Throughout simulations, the initial number of overall target cells was set to \(T_{0}=4e8\), which coincides with anatomical estimates for the human upper respiratory tract (Baccam 2006). Accordingly, we fixed \(r_{\text{T}}\) at \(70\%\) equating to the proportion of default cells that predominantly express \(\text{SA}\alpha\text{2,6}\,\text{Gal}\) receptors on their surface. This is based on a study of human lung physiology indicating that the epithelium of the upper airway (up to the fifth generation) comprises 50–85% nonciliated cells (Crystal 1991), and reports indicating that nonciliated cells predominantly express \(\text{SA}\alpha\text{2,6}\,\text{Gal}\) receptors on their surface (Thompson 2006, Ibricevic 2006, Kogure 2006). The remaining \(30\%\) of secondary cells are identified to express \(\text{SA}\alpha\text{2,6}\,\text{Gal}\) receptors on their surface. More of the default parameter choices that were made in the simulations are listed in Table \ref{table:parameters}.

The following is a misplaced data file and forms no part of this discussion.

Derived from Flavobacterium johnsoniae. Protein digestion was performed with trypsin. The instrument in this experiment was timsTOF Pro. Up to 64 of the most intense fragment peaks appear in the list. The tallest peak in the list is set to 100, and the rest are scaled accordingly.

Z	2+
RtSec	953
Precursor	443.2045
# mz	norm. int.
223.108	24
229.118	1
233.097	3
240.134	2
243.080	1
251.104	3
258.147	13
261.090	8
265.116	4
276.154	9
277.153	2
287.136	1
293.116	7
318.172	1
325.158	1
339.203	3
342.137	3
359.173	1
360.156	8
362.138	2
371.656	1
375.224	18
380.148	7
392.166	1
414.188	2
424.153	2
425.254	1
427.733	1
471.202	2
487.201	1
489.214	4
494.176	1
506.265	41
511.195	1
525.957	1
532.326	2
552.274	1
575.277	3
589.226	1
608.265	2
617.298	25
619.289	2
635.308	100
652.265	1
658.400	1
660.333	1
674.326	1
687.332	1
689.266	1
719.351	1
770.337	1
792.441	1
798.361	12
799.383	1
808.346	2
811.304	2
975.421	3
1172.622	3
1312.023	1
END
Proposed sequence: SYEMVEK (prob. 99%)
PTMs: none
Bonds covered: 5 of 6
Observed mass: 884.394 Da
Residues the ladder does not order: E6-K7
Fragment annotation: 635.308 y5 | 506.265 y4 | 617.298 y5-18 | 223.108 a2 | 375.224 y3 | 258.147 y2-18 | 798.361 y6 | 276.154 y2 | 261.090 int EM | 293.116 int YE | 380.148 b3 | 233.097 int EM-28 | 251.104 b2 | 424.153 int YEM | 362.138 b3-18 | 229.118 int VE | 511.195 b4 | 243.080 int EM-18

Symbol | Description | Default value |
---|---|---|

\(T_{0}\) | Total number of target cells | \(4e8\) |

\((E_{0},I_{0},D_{0})\) | Initially eclipsed, infected, dead cells | \((-,-,-)\) |

\(V_{0}\) | Initial viral inoculum | \(7.5e-2\) |

\(\tau_{E}\) | Length of eclipse phase | \(6\) |

\(\tau_{I}\) | Length of virus production phase | \(\approx 4.36\) |

\(c\) | Virus clearance rate | \(\approx 4.36\) |

\(\beta_{\text{d,wt}}\) | Cell infection rate (default, wildtype) | \(3.2e-5\) |

\(p_{\text{d,wt}}\) | Virus production rate (default, wildtype) | \(4.6e-2\) |